Car safety when transporting dogs

Discussion of Victoria's TV show, It's Me or the Dog.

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Paul&Muttley

Car safety when transporting dogs

Post by Paul&Muttley » Sun Aug 30, 2009 12:35 am

I saw part of an episode of IMOTD this evening where Victoria instructed the owners of a medium size dog on safety issues on board their boat and also in their car. I fully agree with her advice to have the dog wear a flotation vest on the boat, and also perhaps tethering the dog in a safe place especially when the water is rough or during bad weather or at night.

However, her method of securing the dog in the car did not seem to be sufficient. I did not see all the details, but it seemed that she just clipped a short tether from the dog's collar or harness to the seat belt, to keep him from wandering around or lunging at the windows and causing distractions for the driver. The dog was in a back seat directly behind the driver.

I have a fairly substantial harness that I use for Muttley when I drive with him on the highway or for any significant distance at speeds higher than about 35 MPH. I am not concerned about him distracting me or disrupting my driving because he sits very nicely in the passenger seat and either pokes his nose out the window or just watches the road ahead. He is not reactive toward dogs or people in other cars or walking by. Sometimes he will just curl up on the seat or even on the floor. :lol:

For highway trips, I use the harness, which has a large padded section that covers his chest, and straps clip around his abdomen to other straps on his back. I fasten it snugly, and then pass the seatbelt across his back and clip it securely. He can move around enough to get comfortable, but sometimes I have to stop to make an adjustment, and occasionally he has managed to wriggle out of the harness, disconnect a clip, or even undo the seatbelt. But mostly it seems to hold him securely. :)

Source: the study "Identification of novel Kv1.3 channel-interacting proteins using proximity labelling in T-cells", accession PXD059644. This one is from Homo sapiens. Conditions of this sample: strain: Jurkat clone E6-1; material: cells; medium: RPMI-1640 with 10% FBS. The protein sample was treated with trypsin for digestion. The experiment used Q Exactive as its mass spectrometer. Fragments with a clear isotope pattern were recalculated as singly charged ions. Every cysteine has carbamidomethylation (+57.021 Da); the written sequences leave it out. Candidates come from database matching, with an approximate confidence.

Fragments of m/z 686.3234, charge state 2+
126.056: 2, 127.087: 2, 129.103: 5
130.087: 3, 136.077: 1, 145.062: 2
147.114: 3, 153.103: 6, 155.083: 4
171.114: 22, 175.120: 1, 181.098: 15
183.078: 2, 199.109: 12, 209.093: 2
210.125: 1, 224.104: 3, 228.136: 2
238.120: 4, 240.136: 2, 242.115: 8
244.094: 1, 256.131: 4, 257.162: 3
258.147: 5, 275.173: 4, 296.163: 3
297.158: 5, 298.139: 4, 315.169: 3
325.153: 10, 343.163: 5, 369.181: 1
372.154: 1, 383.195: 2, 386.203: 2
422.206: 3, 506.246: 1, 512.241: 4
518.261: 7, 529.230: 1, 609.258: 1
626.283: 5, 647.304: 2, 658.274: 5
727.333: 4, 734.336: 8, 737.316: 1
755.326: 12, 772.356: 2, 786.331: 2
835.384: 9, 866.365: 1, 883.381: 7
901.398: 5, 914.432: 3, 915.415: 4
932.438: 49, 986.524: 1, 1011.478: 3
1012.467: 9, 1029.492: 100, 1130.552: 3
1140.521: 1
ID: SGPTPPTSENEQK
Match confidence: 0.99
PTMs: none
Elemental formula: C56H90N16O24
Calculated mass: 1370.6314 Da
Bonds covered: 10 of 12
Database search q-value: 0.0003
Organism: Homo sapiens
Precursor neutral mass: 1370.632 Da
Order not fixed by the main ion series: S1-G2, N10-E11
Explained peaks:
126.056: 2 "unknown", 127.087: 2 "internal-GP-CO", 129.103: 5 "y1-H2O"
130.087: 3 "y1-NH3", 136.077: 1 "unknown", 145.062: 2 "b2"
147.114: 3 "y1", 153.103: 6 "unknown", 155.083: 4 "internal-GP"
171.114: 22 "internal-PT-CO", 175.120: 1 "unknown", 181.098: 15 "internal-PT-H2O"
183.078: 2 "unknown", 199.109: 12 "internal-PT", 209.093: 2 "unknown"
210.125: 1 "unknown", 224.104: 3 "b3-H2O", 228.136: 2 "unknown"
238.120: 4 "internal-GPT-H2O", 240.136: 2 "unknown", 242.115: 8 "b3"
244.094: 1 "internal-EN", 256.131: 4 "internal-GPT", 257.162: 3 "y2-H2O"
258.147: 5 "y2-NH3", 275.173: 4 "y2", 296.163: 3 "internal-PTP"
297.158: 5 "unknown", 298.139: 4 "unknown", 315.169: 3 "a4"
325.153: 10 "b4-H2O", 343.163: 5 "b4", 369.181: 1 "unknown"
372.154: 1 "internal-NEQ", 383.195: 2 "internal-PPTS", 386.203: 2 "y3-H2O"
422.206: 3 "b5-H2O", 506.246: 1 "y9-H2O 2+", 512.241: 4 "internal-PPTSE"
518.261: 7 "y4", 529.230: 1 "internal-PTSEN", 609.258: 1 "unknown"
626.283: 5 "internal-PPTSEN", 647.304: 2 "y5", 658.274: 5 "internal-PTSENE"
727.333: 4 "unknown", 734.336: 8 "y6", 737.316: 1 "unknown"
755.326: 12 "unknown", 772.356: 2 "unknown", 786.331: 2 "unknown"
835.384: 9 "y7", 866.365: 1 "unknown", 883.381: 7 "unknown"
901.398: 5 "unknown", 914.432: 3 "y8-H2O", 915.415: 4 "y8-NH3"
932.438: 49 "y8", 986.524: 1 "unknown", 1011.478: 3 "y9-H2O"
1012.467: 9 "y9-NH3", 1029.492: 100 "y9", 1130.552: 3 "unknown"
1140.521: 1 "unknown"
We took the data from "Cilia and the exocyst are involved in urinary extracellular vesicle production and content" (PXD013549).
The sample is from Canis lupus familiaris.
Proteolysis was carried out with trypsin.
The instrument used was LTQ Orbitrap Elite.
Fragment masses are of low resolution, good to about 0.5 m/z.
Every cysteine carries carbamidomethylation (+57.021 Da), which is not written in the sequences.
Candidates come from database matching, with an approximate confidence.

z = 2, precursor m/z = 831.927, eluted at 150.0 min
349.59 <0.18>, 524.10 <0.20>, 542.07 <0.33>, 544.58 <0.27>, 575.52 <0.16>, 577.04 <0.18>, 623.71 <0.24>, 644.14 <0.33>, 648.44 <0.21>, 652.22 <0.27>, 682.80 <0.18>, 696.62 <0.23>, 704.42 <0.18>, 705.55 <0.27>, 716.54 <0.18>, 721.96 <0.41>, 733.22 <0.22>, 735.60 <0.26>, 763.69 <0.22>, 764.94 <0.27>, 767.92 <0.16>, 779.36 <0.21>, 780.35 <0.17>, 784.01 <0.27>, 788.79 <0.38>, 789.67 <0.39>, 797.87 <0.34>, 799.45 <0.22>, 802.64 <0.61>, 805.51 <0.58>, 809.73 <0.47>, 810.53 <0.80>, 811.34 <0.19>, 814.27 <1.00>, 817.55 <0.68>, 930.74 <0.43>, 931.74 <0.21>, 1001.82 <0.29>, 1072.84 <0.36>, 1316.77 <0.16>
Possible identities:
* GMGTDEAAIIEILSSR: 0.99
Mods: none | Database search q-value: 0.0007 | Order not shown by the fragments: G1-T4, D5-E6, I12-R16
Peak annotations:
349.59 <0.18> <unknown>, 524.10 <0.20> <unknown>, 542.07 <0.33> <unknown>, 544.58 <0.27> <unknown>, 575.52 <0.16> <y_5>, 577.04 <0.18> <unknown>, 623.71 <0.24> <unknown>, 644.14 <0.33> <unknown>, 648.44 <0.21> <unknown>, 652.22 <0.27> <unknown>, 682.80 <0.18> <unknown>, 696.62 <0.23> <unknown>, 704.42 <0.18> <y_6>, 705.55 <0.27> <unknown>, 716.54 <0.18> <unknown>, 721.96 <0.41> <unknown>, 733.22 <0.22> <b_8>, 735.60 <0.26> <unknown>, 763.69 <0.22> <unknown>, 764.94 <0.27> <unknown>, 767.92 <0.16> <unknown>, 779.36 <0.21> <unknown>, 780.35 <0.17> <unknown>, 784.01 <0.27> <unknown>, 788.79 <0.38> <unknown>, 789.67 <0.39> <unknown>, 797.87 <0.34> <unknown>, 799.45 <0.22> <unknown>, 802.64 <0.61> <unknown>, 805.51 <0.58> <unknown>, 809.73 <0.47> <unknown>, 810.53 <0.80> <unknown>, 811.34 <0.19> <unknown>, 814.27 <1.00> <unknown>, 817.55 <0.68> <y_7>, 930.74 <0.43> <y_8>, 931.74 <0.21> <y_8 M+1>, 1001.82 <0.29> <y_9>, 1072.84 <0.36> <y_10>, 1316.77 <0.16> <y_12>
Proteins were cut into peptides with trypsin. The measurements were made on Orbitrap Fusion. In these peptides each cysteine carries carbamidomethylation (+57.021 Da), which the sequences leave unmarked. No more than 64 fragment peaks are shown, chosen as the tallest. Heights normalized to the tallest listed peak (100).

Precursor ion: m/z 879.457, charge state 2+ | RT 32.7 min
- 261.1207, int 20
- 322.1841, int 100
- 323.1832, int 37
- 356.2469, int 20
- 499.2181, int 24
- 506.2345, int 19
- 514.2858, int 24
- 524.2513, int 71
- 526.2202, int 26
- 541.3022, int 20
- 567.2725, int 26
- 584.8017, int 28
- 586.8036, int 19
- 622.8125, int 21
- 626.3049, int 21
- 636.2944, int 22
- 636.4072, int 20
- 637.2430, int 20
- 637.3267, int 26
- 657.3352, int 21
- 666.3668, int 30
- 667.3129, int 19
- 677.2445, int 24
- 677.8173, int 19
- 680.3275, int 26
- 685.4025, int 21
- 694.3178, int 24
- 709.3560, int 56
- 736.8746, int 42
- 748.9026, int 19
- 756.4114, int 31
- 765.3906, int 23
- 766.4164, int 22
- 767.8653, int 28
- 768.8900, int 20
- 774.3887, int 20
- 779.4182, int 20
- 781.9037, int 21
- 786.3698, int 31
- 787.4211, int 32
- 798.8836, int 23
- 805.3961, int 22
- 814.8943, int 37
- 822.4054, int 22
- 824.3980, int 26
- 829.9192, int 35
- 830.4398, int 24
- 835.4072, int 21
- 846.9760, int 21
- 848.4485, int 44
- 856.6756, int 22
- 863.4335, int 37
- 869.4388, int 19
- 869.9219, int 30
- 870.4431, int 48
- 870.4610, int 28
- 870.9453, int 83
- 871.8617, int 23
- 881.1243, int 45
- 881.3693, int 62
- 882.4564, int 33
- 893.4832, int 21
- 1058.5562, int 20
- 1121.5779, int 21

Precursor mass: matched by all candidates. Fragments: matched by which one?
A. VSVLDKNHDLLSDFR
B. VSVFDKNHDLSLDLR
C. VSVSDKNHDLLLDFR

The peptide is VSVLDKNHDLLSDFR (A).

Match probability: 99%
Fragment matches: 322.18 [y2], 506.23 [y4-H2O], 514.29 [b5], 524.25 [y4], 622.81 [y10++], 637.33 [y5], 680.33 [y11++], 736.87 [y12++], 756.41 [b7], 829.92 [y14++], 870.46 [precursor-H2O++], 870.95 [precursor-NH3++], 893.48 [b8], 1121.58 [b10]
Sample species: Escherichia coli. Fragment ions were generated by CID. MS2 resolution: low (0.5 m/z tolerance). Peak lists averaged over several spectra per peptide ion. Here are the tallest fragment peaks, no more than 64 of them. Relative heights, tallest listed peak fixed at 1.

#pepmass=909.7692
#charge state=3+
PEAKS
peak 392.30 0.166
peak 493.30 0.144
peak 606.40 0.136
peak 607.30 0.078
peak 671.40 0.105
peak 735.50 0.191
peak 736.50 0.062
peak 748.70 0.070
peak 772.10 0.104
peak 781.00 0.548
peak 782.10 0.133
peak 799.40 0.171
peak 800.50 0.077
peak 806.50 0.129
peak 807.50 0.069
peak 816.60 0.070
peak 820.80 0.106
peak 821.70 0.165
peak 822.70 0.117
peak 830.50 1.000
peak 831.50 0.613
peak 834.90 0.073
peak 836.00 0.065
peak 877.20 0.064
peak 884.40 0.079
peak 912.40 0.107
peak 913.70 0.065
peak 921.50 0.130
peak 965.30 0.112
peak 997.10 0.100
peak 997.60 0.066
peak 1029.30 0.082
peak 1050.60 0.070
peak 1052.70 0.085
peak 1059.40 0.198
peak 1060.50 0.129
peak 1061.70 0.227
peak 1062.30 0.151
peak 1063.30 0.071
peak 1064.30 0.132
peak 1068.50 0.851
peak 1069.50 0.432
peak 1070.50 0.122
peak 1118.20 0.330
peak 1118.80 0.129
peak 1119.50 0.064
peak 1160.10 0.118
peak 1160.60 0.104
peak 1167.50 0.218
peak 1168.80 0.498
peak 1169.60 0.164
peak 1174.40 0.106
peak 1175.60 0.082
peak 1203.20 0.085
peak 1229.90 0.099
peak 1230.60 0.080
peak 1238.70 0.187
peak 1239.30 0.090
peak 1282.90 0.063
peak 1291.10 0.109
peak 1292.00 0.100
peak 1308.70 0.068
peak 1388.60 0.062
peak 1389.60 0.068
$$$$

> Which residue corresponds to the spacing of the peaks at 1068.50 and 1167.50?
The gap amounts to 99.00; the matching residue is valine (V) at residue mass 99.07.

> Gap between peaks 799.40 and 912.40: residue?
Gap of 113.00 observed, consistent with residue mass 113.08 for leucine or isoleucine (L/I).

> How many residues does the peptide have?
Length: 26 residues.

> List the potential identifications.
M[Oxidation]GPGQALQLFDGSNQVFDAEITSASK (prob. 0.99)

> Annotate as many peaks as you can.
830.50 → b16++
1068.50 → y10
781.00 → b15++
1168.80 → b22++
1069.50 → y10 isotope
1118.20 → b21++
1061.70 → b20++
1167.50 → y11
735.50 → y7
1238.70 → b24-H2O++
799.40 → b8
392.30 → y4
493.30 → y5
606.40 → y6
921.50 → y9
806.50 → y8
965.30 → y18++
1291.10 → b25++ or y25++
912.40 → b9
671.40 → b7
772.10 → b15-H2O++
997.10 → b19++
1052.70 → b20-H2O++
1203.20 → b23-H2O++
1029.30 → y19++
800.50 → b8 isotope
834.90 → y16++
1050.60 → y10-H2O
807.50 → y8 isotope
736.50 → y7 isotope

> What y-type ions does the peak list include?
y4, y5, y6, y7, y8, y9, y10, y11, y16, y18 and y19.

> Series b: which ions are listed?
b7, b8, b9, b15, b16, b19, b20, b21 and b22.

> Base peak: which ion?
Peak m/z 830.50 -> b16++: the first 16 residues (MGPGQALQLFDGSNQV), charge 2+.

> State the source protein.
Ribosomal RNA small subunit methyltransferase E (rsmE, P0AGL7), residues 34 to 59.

The greatest danger I can see would be in the case of an accident or even a quick emergency maneuver that would cause him to slam into me, causing injury or loss of control. In a serious accident, I am also concerned about what the passenger side air bags might do, although I don't have them in my 1989 Toyota Pickup Truck. I would hope that he might slide onto the floor before the air bags deploy, as he might be safer there. But the seat belt and harness might keep that from happening. :(

Anyone have any experience, good or bad, or advice about his important matter?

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Mattie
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Post by Mattie » Tue Sep 01, 2009 9:18 am

I have transported many dogs from the pound to rescues as well as transport my own dogs and MHO is that a harness attached to a seatbelt is the safest way of transporting dogs. Twice I have been hit when towing my caravan, 3 dogs on the back seat with harnessess attached to the seatbelt all dogs were safe and unhurt.

Attaching a dog by the collar to a seatbelt isn't a good idea, if you have to do an emergency stop you can damage the dog's neck. I do try have have a wide variety of harnesses for transporting dogs but the very large ones I don't have. Thankfully I don't transport the very large ones often.

Recently my 6 dogs, Bonnie and Tilly in a crate in the boot, they are not as secure as a harness attached to a seatbelt but they are secure. Merlin, Joe and Ellie on the back seat, I fill the footwell with a porch awning as well, with harnesses attached to the seatbelts and Gracie, harness attached to a seatbelt on the front passenger seat.

I arrived back an hour ago from a 100 mile journey towing my caravan, I went up there last Wednesday, again 100 miles. At the end of July we went to Suffolk, 200 miles each way with my dogs like this in the car. All travelled very well but I do stop every 1.5 to 2 hours for a potty break for my dogs and they are offered water to drink.

I have seen a dog that was travelling loose on the back seat of a car go through the windscreen, there were 2 dogs, one was killed outright, the other the vet pts as soon as he saw the dog.

If you do travel your dog in the boot of a vehicle, please make sure that if anyone opens the door you dog can't get out, accidents happen and if you are in one you can guarantee that someone will open the door and your dog runs out very frightened. The outcome of this is usually your dog is run over by another vehicle.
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